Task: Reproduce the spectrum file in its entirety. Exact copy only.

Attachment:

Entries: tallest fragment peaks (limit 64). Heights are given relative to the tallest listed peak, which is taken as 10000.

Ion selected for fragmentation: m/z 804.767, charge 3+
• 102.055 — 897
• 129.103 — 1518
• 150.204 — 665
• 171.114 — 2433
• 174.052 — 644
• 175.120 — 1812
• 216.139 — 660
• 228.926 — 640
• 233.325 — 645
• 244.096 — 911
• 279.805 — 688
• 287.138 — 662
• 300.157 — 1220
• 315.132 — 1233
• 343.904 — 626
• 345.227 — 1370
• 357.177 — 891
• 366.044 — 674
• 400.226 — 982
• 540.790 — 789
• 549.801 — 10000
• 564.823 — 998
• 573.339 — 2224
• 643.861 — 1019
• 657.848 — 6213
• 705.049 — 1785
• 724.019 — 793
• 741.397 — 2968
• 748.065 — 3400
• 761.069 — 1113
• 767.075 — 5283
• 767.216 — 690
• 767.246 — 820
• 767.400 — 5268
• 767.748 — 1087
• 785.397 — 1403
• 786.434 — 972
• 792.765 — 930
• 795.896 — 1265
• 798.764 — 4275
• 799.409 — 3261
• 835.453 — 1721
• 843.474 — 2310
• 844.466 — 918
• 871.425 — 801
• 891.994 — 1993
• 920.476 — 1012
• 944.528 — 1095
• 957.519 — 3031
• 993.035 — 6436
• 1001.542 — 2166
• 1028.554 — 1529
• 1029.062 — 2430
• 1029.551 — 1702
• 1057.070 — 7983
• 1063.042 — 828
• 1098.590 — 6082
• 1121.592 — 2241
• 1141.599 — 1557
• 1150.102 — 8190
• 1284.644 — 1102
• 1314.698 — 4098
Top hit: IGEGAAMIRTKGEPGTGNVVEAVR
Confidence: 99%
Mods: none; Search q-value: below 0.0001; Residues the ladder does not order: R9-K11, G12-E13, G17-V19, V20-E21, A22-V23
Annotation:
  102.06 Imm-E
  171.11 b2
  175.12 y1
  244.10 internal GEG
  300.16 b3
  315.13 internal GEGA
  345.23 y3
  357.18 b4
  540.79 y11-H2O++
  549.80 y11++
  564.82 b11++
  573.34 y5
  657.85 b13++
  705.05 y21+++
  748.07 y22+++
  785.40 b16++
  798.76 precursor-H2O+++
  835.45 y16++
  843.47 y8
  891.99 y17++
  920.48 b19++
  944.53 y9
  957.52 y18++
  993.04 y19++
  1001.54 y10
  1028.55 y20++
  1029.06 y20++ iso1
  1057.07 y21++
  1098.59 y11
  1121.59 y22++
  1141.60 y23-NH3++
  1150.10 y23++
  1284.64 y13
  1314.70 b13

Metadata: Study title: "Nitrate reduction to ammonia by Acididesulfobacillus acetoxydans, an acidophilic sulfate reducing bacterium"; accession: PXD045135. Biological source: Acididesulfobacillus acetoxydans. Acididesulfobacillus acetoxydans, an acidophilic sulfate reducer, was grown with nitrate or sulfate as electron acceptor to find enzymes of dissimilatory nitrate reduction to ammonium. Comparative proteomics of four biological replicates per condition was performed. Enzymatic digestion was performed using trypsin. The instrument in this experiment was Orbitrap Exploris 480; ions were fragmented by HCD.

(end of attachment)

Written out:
Entries: tallest fragment peaks (limit 64). Heights are given relative to the tallest listed peak, which is taken as 10000.

Ion selected for fragmentation: m/z 804.767, charge 3+
• 102.055 — 897
• 129.103 — 1518
• 150.204 — 665
• 171.114 — 2433
• 174.052 — 644
• 175.120 — 1812
• 216.139 — 660
• 228.926 — 640
• 233.325 — 645
• 244.096 — 911
• 279.805 — 688
• 287.138 — 662
• 300.157 — 1220
• 315.132 — 1233
• 343.904 — 626
• 345.227 — 1370
• 357.177 — 891
• 366.044 — 674
• 400.226 — 982
• 540.790 — 789
• 549.801 — 10000
• 564.823 — 998
• 573.339 — 2224
• 643.861 — 1019
• 657.848 — 6213
• 705.049 — 1785
• 724.019 — 793
• 741.397 — 2968
• 748.065 — 3400
• 761.069 — 1113
• 767.075 — 5283
• 767.216 — 690
• 767.246 — 820
• 767.400 — 5268
• 767.748 — 1087
• 785.397 — 1403
• 786.434 — 972
• 792.765 — 930
• 795.896 — 1265
• 798.764 — 4275
• 799.409 — 3261
• 835.453 — 1721
• 843.474 — 2310
• 844.466 — 918
• 871.425 — 801
• 891.994 — 1993
• 920.476 — 1012
• 944.528 — 1095
• 957.519 — 3031
• 993.035 — 6436
• 1001.542 — 2166
• 1028.554 — 1529
• 1029.062 — 2430
• 1029.551 — 1702
• 1057.070 — 7983
• 1063.042 — 828
• 1098.590 — 6082
• 1121.592 — 2241
• 1141.599 — 1557
• 1150.102 — 8190
• 1284.644 — 1102
• 1314.698 — 4098
Top hit: IGEGAAMIRTKGEPGTGNVVEAVR
Confidence: 99%
Mods: none; Search q-value: below 0.0001; Residues the ladder does not order: R9-K11, G12-E13, G17-V19, V20-E21, A22-V23
Annotation:
  102.06 Imm-E
  171.11 b2
  175.12 y1
  244.10 internal GEG
  300.16 b3
  315.13 internal GEGA
  345.23 y3
  357.18 b4
  540.79 y11-H2O++
  549.80 y11++
  564.82 b11++
  573.34 y5
  657.85 b13++
  705.05 y21+++
  748.07 y22+++
  785.40 b16++
  798.76 precursor-H2O+++
  835.45 y16++
  843.47 y8
  891.99 y17++
  920.48 b19++
  944.53 y9
  957.52 y18++
  993.04 y19++
  1001.54 y10
  1028.55 y20++
  1029.06 y20++ iso1
  1057.07 y21++
  1098.59 y11
  1121.59 y22++
  1141.60 y23-NH3++
  1150.10 y23++
  1284.64 y13
  1314.70 b13

Metadata: Study title: "Nitrate reduction to ammonia by Acididesulfobacillus acetoxydans, an acidophilic sulfate reducing bacterium"; accession: PXD045135. Biological source: Acididesulfobacillus acetoxydans. Acididesulfobacillus acetoxydans, an acidophilic sulfate reducer, was grown with nitrate or sulfate as electron acceptor to find enzymes of dissimilatory nitrate reduction to ammonium. Comparative proteomics of four biological replicates per condition was performed. Enzymatic digestion was performed using trypsin. The instrument in this experiment was Orbitrap Exploris 480; ions were fragmented by HCD.